These are giddy times. The national unemployment rate is an incredibly low 3.5%.

Jobs in almost all categories are plentiful, companies are hiring, profits are up, earning power is up. Just about anyone who wants to work has a good job or can get a better one.

Isn’t it about time you asked for a raise?

It’s worth thinking about, especially as our economy keeps humming along, with only a few scattered signs of slowing down. Right now, they’re little more than annoying blips.

Of course, no one should pretend this happy-days exuberance will last forever. That’s simply not going to happen. What’s more, given the nation’s current rash of political and geopolitical rumblings, let’s just say that bubbles have been known to burst.

You may not get a raise unless you ask

On a brighter note, let’s talk about the best ways to ask for a raise. First rule is: Dare to be daring.

According to research data compiled by PayScale, the software firm that employers often use to gauge employee pay and value (which can be very different beasts), nearly two-thirds of employees have never asked for a raise.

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I’m assuming that means, not ever.

Don’t let that be you, because the first tenet about asking for a raise is that you probably won’t get one unless you dare to ask.

One more stat: PayScale’s survey also revealed that 70% of those who asked for a raise, got one. Good for them.

What not to say when you’re asking for a raise

But let’s assume that even though you’re absolutely, totally, undeniably certain that you really, truly do deserve a raise, you’re not totally sure about how to go about asking for one.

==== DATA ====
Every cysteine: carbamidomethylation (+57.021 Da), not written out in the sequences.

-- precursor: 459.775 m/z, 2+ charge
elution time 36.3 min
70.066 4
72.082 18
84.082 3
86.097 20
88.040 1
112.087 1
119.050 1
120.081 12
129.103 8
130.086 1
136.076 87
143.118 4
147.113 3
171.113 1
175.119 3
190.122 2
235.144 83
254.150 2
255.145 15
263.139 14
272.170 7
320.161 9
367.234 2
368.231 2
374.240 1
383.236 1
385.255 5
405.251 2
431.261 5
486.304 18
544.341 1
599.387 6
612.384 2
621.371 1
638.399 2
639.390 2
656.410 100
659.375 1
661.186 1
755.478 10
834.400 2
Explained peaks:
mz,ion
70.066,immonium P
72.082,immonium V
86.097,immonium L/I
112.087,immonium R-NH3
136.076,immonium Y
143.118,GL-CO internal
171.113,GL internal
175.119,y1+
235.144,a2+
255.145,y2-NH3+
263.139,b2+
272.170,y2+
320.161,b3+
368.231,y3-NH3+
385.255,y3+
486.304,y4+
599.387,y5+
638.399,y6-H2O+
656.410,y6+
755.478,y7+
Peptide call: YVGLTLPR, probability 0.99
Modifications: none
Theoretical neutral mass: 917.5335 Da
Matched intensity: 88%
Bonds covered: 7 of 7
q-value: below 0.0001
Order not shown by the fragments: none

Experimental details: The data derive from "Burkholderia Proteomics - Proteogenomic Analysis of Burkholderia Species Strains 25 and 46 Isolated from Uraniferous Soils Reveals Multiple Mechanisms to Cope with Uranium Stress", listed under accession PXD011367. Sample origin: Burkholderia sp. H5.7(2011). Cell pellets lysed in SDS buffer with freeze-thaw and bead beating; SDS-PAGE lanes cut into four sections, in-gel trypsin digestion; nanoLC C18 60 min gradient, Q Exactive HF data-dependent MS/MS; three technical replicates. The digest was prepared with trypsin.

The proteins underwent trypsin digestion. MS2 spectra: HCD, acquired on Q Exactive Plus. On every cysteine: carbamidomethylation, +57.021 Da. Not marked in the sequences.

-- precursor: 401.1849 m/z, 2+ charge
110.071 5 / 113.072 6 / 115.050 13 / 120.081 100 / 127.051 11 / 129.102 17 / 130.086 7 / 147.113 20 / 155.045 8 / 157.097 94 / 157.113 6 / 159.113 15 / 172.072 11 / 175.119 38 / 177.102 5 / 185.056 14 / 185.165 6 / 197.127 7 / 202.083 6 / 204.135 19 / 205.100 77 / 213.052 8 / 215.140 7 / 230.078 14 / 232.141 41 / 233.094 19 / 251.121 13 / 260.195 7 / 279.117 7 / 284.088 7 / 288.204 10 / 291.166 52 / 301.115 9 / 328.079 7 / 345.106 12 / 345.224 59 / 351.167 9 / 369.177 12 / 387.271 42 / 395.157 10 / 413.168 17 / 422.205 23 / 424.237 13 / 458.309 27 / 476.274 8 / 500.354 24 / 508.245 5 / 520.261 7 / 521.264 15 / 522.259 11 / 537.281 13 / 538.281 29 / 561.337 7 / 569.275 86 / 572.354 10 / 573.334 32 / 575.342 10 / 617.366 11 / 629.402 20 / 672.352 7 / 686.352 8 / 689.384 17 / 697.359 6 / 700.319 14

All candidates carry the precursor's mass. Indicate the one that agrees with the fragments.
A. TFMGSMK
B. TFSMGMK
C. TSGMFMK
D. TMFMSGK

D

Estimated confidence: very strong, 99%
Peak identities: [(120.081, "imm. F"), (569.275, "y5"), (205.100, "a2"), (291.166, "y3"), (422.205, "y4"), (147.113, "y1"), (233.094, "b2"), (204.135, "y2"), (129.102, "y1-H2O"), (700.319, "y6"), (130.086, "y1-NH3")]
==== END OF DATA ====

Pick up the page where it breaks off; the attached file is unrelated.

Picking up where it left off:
“Can I have a raise?” doesn’t quite cut it.

Same with, “Do you think I deserve a raise?”

Worse, “You probably don’t think I deserve a raise, right?”

Even worse, “If you don’t give me a raise, I’m gonna quit.”

If you said that to me, I’d be inclined to point the way to the exit.

What might work better (trust me on this) is coming up with a carefully devised, concise plan that reinforces your standing in other ways besides the fact that you dared ask for more of the boss’ money.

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Have a plan: After you’ve realized that you actually need one, do it. You’ll be amazed at the mental clarity that results.

· Prepare a basic one-sheet summary, which you can hand to your boss or HR director, outlining the key points of what you’re about to say.

· You might even prepare a short PowerPoint deck that makes your case on a step-by-step basis. State that case in a conversational, nonthreatening manner, relying on relevant facts and analytics, emotions not so much.

Be reasonable: Don’t ask for anything outrageous. That seems obvious, but I’ve heard some doozies over the years.

· Do your homework. Along with payscale.com, there are plenty of job-wage websites out there: salary.com, glassdoor.com and vault.com, to name a few.

· Find out your position’s market value and then figure out, honestly, what you believe is your value.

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· Instead of asking for a certain set figure, offer a range that allows for wiggle room on both sides.

Assess your chances: If your company is killing it, asking for a raise shouldn’t ruffle too many big-duck feathers. If it’s a struggling startup, chances are you and your fellow employees are fitfully anxious for that unicorn breakthrough moment. Hope springs eternal.

· Ask yourself: Am I on a rising ship or one that’s sinking? Either way, are better times coming?

· Then ask yourself: Am I stuck in a dead-end job with a dead-end company that couldn’t offer me a raise even if I were in charge of handing them out?

· Again, only you know the answers.

If all this doesn’t work, don’t forget to schedule a future come-to-Jesus meeting to see if your request has gained some legs. Say something like: “I hope we’ll be to revisit this in six (or three) months.”

Go ahead, I dare you.

Phil Blair is co-founder of Manpower San Diego and author of “Job Won.”